Michael Jackson had a level of hero worship on a par with Elvis Presley or the Beatles but he was the first black star to inspire such a massive following around the world.
Total worldwide sales of more than 350 million records over his 40-year career give just a hint of the adoration there was for the “King of Pop.” The fact that his death came on the eve of a comeback tour in London will leave his devotees feeling even more bereft. While his career — and wealth — had waned greatly in recent years, there was still enough support for the concerts to sell out at a rate of nearly 40,000 an hour. Fans from as far afield as Japan, Germany and Dubai queued to buy their tickets. Steve Greenberg, founder and CEO of S-Curve Records, was a disc jockey in Tel Aviv, Israel, when “Thriller” first dropped and witnessed first-hand how Jackson became an international icon. His was a global appeal, Greenberg said, among fans and artists worldwide. “He was as big in the Middle East and Southeast Asia as he was in America and Europe,” Greenberg said. “He had that universality that not many people had. The Beatles had it, Muhammad Ali had it, but not many other people have had it.” Jackson was known for far more than his music though. Speaking after his death in Los Angeles was announced, U.S. civil rights campaigner Rev. Al Sharpton paid tribute to the work of a “trailblazer” in helping people around the world through his charities. Sharpton added that the song Jackson co-wrote with Lionel Richie, “We Are the World,” a 1985 charity single that raised an estimated $50 million for famine relief in Africa, ushered in Live Aid and the era of celebrity philanthropy. Jackson was the supreme showman who had an unrivalled knack of grabbing headlines. From his precocious abilities as the 11-year-old singer in the Jackson 5 to his legendary “moon-walk” dance, the star craved attention, and was rarely disappointed. Jackson “as big as it gets” » But in the years after his colossal 1982 hit album “Thriller” and its 1987 follow-up “Bad,” much of the focus did not cast him in a good light. In 1996 the lead singer of Pulp, Jarvis Cocker, caused a furor at the Brit Awards in London when he invaded the stage during Jackson’s performance of “Earth Song” in protest “at the way Michael Jackson sees himself as some kind of Christ-like figure with the power of healing.”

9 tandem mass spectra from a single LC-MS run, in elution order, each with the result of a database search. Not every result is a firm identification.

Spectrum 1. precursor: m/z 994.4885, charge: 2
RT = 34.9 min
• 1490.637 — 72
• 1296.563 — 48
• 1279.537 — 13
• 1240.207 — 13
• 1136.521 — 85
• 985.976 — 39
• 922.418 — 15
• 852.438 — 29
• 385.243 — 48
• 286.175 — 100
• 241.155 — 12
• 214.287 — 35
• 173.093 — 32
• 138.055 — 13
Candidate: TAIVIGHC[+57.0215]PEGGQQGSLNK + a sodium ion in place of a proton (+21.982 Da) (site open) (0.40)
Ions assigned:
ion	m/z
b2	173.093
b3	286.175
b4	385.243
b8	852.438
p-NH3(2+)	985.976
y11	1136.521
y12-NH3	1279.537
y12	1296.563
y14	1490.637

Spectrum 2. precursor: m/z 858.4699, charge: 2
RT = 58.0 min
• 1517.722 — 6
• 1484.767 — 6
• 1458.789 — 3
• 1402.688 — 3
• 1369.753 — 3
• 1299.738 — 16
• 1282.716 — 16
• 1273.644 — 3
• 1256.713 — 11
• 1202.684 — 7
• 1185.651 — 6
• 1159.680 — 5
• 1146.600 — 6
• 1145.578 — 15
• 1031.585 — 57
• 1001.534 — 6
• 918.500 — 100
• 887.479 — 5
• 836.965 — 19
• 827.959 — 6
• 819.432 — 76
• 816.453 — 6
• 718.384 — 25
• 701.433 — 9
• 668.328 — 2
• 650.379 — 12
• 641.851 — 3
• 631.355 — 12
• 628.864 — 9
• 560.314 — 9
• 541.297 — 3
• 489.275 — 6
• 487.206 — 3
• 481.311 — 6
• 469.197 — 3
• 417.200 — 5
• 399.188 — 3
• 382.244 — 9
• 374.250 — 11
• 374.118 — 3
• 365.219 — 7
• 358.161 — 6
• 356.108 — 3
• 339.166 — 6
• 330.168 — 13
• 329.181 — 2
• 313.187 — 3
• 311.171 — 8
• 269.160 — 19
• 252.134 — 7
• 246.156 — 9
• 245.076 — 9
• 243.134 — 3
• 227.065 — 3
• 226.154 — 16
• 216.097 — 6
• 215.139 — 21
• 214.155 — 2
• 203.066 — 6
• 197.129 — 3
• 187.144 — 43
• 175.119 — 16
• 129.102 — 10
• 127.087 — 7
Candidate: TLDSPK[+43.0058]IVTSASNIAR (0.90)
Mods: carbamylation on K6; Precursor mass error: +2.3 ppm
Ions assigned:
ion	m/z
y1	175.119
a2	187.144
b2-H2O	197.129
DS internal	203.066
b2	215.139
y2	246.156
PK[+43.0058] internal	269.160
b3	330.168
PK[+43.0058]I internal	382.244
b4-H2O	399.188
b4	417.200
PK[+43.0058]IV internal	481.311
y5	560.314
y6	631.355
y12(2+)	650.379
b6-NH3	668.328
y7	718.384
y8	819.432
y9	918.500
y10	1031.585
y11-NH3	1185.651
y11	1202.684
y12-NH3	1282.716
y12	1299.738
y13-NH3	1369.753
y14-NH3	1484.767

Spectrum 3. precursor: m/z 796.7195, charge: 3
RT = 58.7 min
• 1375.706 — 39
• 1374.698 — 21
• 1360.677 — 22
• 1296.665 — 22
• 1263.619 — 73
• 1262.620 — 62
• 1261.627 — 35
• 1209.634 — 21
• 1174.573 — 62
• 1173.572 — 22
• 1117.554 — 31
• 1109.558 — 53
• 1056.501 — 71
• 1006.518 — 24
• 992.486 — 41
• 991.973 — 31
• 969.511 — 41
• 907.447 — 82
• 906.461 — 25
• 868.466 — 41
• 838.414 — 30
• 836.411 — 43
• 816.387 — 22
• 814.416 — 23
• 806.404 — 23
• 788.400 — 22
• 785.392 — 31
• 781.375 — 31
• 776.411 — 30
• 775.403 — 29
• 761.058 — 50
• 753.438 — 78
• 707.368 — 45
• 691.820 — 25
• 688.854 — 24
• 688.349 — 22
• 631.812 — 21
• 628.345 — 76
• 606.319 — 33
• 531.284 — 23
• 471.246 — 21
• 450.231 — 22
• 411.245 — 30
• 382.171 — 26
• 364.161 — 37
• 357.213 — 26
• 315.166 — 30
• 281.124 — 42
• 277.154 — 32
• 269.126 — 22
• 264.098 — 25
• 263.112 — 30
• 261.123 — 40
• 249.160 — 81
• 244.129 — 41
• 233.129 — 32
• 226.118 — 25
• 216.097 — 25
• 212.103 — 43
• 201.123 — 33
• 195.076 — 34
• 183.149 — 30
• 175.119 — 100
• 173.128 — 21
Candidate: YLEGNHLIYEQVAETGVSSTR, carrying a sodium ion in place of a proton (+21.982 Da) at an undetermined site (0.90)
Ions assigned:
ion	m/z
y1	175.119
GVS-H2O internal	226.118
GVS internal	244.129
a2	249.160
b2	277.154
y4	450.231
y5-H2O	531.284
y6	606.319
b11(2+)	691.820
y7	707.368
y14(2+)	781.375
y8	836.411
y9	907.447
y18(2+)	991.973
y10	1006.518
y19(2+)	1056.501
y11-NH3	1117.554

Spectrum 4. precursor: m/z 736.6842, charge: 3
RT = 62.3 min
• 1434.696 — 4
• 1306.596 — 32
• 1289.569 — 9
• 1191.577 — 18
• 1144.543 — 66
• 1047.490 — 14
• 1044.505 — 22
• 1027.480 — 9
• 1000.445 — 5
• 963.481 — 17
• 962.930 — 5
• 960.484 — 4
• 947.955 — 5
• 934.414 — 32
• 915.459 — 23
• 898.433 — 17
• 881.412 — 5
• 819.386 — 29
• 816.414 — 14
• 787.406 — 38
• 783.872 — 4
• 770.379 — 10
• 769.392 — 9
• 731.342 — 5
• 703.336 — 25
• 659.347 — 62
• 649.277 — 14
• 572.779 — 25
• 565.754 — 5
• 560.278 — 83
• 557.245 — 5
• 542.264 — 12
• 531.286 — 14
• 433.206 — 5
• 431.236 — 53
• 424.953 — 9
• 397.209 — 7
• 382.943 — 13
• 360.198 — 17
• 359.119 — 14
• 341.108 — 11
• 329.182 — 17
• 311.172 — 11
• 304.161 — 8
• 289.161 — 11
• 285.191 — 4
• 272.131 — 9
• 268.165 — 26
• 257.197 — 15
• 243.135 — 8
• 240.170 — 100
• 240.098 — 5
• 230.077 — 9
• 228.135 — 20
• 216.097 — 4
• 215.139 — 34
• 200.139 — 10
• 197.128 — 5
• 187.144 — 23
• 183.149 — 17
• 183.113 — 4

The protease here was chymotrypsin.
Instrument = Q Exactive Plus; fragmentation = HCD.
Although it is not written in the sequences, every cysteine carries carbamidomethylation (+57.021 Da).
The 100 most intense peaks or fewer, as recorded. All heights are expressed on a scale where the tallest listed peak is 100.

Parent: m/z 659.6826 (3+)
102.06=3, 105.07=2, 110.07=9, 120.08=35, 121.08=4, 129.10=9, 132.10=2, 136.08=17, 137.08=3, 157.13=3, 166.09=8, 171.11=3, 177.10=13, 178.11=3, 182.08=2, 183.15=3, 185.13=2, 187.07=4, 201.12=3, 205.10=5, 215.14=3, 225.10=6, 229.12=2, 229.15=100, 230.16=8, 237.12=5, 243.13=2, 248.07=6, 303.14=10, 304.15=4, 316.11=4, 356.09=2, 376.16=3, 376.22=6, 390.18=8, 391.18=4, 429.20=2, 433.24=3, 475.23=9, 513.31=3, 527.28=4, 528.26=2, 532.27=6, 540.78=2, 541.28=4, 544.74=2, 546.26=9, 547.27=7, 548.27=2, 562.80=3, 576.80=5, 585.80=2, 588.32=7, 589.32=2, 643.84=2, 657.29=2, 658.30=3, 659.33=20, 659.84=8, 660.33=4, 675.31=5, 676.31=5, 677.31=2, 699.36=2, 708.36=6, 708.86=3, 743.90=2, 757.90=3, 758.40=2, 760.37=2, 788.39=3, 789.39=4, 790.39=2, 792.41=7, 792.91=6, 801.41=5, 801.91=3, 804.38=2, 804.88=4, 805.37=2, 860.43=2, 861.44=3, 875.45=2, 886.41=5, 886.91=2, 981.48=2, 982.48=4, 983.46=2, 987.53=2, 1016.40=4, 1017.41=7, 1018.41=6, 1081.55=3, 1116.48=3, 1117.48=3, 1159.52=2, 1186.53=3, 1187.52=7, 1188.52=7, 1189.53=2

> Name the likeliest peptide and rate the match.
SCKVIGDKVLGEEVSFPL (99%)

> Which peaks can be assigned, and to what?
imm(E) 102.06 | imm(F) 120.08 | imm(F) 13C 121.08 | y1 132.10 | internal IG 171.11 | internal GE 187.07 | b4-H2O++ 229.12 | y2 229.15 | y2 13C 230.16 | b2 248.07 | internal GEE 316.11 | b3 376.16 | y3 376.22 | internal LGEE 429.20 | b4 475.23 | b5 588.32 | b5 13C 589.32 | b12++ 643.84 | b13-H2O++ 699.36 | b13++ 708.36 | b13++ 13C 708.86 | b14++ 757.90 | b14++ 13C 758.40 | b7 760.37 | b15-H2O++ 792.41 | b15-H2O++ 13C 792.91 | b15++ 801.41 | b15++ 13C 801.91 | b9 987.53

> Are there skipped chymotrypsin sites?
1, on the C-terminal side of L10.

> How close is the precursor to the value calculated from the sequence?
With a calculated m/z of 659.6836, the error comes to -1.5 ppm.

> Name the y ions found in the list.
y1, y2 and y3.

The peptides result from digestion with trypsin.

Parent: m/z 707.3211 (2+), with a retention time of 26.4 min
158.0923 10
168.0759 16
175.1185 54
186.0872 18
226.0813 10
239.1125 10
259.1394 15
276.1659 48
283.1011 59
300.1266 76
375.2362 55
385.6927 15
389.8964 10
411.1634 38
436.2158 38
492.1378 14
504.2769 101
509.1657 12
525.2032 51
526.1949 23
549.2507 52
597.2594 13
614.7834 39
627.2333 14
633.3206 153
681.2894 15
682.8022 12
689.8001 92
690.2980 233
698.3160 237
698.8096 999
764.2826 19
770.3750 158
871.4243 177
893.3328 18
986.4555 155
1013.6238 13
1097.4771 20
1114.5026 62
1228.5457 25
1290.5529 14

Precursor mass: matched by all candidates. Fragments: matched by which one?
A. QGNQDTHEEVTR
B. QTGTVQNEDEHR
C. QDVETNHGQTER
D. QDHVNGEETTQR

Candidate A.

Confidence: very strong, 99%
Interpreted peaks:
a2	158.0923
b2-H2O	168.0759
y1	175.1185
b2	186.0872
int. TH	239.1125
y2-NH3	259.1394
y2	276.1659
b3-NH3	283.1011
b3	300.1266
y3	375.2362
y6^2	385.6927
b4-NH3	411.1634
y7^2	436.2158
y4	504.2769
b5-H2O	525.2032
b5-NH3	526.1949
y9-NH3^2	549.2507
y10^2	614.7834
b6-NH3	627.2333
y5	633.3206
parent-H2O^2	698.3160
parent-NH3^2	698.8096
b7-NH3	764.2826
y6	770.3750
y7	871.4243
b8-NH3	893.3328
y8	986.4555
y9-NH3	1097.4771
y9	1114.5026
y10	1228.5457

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Jackson failed to see the humor in Cocker’s mockery, responding that he was “sickened, saddened, shocked, upset, cheated, angry” by the protest. He also alleged that Cocker had attacked children on stage, something that the Pulp singer denied. But many in the music industry backed Cocker, who was arrested but later released without charge. The theme of children was one that continued to haunt Jackson. In 2002 he caused a public outcry by dangling his baby son Prince Michael II from a third-floor hotel balcony in Germany before the world’s press. He later said he regretted the incident. And in a 2003 interview with British journalist Martin Bashir that was supposed to repair his image around the world, the singer revived allegations of child abuse when he said of sharing a bed with a young boy: “It’s a beautiful thing. It’s very right, it’s very loving. Because what’s wrong with sharing a love” A warrant was issued for his arrest on charges of sexually molesting 12-year-old Gavin Arvizo. Jackson surrendered himself to police amid a media furor. In the 2005 trial conducted in the glare of the world’s media spotlight, Jackson was cleared of child molestation charges. Following the trial, Jackson’s finances took a hit and he was forced to sell his Neverland ranch in California. He later kept a low profile in the United States and spent time in Britain, where his friends included psychic spoonbender Uri Geller and Harrod’s owner Mohamed Al Fayed, and also in Bahrain. But in November last year, Jackson was sued by an Arab sheikh at the High Court in London for $7.7 million. They parted “amicably” after agreeing a settlement. Jackson had been invited with his children and entourage to Bahrain by the king’s son, Sheikh Abdulla bin Hamad Al Khalifa, who lavished money on Jackson and built a recording studio, which he believed would be used to record albums by Jackson using material the sheikh had helped to write. But Jackson insisted there was no valid agreement and that the sheikh’s case was based on “mistake, misrepresentation and undue influence.” He said sums of money paid out by the sheikh were “gifts.” As fans around the world mourn it is likely Michael Jackson will be remembered as a musical hero — but also a man with human flaws.